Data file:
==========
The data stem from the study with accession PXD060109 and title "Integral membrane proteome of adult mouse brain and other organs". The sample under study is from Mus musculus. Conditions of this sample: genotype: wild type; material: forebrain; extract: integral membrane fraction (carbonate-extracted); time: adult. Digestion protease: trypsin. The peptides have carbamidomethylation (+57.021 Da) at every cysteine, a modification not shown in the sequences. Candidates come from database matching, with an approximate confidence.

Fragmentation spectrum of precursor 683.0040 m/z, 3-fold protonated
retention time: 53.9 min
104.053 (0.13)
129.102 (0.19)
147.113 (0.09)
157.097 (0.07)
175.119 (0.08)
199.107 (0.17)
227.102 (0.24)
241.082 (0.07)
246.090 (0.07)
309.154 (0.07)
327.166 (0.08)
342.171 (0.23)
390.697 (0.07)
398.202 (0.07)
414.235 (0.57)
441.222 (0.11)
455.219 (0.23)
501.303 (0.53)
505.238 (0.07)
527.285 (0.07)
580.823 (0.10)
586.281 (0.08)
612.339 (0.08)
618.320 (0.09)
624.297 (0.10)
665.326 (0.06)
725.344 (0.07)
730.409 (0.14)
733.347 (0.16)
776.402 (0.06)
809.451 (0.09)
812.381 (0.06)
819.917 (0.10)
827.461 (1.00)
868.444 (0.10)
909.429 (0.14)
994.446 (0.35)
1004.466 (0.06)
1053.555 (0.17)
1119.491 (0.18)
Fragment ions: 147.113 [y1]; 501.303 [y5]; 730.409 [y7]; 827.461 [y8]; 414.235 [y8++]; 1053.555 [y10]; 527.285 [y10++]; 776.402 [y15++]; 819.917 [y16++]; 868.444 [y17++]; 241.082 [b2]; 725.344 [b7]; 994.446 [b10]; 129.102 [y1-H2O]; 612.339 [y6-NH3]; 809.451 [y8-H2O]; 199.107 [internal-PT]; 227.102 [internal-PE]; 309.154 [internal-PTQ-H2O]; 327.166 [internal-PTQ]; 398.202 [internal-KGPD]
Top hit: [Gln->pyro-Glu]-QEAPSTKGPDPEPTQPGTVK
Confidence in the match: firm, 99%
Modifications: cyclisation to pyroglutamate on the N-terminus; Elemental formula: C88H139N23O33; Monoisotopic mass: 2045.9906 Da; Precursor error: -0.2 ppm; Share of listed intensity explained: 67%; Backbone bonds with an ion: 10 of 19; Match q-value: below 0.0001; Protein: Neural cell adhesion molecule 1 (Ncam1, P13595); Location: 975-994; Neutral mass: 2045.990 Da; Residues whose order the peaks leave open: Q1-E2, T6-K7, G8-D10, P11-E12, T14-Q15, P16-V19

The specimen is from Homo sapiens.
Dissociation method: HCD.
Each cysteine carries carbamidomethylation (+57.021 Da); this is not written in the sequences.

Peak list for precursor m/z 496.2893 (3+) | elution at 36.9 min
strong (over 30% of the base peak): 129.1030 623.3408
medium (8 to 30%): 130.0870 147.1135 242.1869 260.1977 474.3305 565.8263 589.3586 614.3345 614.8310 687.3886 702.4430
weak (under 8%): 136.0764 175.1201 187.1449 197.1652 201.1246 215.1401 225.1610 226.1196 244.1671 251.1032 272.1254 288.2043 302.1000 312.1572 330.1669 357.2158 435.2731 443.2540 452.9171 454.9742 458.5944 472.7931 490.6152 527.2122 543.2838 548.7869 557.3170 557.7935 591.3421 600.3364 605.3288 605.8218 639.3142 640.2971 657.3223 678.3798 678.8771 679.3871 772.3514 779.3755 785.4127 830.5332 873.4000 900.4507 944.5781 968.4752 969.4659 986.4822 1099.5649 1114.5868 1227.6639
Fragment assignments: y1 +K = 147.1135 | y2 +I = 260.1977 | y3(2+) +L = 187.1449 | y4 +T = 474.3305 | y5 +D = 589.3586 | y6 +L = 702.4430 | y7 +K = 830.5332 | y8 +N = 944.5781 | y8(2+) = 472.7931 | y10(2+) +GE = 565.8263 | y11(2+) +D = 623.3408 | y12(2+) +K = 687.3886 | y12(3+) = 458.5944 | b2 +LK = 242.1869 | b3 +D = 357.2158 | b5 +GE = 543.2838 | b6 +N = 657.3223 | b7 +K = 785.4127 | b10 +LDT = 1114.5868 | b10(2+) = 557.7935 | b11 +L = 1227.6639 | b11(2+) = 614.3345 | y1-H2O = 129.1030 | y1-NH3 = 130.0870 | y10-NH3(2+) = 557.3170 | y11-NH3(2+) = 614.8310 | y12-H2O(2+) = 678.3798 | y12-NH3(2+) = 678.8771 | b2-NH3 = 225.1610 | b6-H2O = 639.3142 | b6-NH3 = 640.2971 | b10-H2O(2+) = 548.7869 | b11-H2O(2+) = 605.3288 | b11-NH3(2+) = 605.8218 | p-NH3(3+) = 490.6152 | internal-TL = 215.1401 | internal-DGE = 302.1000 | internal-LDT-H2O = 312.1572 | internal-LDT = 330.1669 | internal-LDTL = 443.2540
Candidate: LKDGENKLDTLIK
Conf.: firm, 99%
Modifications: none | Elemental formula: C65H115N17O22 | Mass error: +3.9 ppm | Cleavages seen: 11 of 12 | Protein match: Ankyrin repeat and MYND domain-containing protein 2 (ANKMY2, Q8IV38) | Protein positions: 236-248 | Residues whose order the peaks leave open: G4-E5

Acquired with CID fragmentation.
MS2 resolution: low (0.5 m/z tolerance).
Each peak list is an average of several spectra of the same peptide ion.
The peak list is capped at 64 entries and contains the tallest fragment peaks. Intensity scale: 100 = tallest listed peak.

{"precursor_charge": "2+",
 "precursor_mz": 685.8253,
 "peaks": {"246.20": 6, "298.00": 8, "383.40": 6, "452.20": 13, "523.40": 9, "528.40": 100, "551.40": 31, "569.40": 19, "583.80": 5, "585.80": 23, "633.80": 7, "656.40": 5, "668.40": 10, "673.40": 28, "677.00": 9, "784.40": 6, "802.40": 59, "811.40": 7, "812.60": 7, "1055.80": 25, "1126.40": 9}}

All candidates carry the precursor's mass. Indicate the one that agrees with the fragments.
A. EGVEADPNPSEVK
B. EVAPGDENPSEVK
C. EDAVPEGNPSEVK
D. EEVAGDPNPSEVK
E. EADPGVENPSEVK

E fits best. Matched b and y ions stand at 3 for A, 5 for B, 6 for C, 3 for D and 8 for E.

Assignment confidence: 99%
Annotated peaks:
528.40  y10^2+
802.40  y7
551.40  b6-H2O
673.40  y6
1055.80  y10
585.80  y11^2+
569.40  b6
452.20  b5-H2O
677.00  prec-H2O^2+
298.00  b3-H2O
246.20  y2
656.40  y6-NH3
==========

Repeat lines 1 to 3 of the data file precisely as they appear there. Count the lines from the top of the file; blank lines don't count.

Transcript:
The data stem from the study with accession PXD060109 and title "Integral membrane proteome of adult mouse brain and other organs". The sample under study is from Mus musculus. Conditions of this sample: genotype: wild type; material: forebrain; extract: integral membrane fraction (carbonate-extracted); time: adult. Digestion protease: trypsin. The peptides have carbamidomethylation (+57.021 Da) at every cysteine, a modification not shown in the sequences. Candidates come from database matching, with an approximate confidence.

Fragmentation spectrum of precursor 683.0040 m/z, 3-fold protonated
retention time: 53.9 min